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Lincoln Southwest principal discusses COVID-19 case, contact tracing and precautions

A Southwest High School student is quarantined after testing positive for the Coronavirus after...
A Southwest High School student is quarantined after testing positive for the Coronavirus after a trip to the school nurse on Wednesday, the first day back to school.(KOLN)
Published: Aug. 14, 2020 at 5:24 PM CDT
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LINCOLN, Neb. (KOLN) -

A previous version of this story said a Lincoln Southwest student had tested positive, however it’s currently unknown whether or not it’s a staff member or student.

A Southwest High School attendee is quarantined after testing positive for the Coronavirus after a trip to the school nurse on Wednesday, the first day back to school.

"We prepared for this, we planned for this," Mike Gillotti said. "Overall, we learned our process is effective."

A letter from Lincoln Public Schools said the person was sent home after going to the school nurse with symptoms, and once the test came back positive, the notification process started.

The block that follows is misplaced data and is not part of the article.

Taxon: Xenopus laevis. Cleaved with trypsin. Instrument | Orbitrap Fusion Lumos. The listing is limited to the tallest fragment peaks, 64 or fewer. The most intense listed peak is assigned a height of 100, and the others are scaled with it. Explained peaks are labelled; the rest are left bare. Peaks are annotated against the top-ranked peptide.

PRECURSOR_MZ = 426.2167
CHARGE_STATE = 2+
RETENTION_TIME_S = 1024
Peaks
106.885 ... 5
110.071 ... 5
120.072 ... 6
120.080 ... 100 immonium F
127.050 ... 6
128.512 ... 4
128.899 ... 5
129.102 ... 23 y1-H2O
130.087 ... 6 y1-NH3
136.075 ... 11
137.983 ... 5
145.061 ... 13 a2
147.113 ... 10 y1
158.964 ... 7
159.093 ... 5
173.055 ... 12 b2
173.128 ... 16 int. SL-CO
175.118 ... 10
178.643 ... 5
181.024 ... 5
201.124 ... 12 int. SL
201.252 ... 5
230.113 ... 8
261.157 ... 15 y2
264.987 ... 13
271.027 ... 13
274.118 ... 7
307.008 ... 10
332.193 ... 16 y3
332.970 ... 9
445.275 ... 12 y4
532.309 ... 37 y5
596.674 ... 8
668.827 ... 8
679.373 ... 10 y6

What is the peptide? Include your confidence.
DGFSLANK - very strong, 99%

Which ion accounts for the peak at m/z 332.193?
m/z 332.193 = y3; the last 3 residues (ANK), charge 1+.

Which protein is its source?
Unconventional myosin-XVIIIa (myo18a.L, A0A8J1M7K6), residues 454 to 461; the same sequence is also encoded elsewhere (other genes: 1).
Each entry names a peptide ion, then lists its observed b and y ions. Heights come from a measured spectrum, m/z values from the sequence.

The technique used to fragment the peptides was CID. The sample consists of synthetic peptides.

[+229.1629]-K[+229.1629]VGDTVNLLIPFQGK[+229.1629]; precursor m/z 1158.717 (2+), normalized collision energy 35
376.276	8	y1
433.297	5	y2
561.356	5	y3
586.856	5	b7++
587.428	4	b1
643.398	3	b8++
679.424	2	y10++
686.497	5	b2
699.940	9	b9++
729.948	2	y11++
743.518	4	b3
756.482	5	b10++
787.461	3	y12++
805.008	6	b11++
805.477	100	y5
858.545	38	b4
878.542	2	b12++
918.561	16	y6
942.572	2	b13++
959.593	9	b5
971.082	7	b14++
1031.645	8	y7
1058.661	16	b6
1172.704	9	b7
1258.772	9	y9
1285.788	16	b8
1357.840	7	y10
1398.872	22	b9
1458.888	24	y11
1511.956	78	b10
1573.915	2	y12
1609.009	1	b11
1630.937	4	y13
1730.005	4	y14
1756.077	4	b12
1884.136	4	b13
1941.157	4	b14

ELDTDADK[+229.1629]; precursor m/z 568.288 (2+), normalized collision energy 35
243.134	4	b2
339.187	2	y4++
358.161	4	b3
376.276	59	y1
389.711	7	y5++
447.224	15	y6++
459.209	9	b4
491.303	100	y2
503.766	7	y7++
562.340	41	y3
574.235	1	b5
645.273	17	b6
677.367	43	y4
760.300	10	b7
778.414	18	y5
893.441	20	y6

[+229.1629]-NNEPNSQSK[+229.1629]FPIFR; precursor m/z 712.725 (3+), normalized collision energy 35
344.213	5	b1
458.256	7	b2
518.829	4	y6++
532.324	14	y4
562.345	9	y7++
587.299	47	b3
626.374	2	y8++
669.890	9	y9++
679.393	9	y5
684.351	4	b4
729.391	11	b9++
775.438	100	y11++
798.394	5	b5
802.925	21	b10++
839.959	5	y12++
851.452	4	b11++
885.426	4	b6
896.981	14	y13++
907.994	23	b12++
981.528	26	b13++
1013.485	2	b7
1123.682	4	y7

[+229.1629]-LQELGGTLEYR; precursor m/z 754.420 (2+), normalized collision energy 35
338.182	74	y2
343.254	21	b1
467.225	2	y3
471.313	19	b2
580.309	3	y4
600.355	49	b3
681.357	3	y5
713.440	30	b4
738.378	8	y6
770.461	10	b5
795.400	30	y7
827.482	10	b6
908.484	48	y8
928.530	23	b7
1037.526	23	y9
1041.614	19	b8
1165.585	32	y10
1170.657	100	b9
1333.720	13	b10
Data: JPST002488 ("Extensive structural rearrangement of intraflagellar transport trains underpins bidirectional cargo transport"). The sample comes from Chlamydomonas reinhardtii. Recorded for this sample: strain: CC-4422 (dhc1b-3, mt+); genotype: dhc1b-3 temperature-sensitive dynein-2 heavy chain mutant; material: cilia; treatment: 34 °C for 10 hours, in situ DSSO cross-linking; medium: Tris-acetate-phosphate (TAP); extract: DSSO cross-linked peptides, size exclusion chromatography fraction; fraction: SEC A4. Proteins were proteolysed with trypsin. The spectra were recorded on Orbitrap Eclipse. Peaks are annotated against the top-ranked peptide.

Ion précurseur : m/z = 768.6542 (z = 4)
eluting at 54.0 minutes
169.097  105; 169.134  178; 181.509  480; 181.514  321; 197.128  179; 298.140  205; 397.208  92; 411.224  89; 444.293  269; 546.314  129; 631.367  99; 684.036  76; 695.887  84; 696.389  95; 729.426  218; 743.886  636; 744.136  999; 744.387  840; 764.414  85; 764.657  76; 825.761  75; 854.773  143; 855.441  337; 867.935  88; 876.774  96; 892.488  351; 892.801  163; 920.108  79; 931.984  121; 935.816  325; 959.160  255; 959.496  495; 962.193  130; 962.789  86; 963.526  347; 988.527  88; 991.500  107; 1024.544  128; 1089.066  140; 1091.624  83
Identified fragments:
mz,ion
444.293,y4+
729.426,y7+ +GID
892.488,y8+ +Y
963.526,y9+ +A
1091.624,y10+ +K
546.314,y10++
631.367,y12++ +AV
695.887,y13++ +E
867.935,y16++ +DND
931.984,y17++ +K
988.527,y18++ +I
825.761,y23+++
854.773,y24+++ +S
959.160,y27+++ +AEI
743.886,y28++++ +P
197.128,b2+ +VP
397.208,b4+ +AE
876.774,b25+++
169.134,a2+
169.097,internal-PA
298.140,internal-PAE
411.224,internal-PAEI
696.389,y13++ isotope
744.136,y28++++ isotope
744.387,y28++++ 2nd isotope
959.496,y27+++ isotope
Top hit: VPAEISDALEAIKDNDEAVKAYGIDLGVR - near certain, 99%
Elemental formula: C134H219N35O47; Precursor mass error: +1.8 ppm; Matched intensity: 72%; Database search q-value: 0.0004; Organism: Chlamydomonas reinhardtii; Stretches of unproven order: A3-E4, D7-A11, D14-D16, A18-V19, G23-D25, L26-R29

"It was all hands on deck," Gillotti said.

If a student or employee tests positive, the school nurse or human resources are notified and they partner with the Lincoln Lancaster County Health Department to do contact tracing. Any high risk contacts are notified.

The Health Department said close contact is when an individual who was within six feet of an infected person for at least 15 minutes starting from two days before illness onset (or, for asymptomatic patients, two days prior to positive specimen collection) until the time the patient is isolated.

If either or both people are wearing masks the exposed person is asked to self monitor. If they're not wearing masks, they're asked quarantine for two weeks.

Gillotti said that process is still underway. Though precautions put in place throughout the school are designed to prevent those close contacts.

First, only half of the students are in the school at a time, and when they are they're wearing masks and distancing.

"Classes that are bigger are using larger spaces, like putting the choir in the auditorium," Gillotti said. "Science, art and PE are encouraged to get outside."

Lunch periods and tables are rearranged too. Now, about 400 kids eat lunch at a time, that's about 300 fewer than normal.

"There's a lot more room at tables," Gillotti said.

There's also hand sanitizer throughout the school and staff monitor student movement to prevent large clusters of students from gathering.

Gillotti said students are cooperating and everything is going according to plan.

“I trust our team, I trust our procedures, we’re prepared,” he said.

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